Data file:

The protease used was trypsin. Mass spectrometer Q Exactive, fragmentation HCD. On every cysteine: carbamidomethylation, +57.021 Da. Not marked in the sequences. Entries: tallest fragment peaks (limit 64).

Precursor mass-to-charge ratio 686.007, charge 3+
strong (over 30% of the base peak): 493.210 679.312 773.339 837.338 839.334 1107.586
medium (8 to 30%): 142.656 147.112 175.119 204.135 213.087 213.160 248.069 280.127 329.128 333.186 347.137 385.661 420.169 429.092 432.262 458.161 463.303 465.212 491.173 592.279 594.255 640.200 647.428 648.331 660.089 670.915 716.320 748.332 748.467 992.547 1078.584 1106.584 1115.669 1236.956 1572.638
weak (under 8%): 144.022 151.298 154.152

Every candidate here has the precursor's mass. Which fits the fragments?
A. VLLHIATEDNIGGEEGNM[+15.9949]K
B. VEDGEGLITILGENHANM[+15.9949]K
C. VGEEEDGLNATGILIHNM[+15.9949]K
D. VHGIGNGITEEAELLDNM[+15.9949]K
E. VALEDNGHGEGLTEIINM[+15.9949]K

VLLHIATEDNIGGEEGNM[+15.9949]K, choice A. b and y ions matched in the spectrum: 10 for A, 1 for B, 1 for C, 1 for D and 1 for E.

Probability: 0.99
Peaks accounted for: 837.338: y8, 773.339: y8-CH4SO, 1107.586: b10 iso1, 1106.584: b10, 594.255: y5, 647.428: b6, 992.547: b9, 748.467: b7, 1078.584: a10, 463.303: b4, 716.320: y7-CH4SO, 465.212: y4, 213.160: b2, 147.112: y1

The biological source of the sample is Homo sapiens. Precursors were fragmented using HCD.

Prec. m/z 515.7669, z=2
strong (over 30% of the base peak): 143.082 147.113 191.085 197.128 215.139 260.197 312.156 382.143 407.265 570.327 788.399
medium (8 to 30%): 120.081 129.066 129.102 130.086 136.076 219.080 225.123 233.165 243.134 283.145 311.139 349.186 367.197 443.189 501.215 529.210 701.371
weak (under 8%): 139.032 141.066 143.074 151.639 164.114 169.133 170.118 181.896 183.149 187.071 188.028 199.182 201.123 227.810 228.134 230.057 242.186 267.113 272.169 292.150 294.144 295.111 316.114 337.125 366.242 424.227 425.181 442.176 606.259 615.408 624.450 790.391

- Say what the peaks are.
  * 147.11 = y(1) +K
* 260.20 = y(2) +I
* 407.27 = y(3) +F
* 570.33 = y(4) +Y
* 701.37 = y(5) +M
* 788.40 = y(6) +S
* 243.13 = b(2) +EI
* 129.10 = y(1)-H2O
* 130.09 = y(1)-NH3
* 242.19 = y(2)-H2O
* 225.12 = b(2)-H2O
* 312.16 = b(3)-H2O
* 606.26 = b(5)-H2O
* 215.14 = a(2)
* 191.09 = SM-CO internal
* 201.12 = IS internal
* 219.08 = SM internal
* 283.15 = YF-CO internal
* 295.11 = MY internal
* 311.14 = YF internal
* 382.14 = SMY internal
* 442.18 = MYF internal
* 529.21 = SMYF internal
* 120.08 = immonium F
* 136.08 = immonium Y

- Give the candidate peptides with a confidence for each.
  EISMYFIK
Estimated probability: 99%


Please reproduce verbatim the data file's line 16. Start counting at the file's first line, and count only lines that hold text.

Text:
Prec. m/z 515.7669, z=2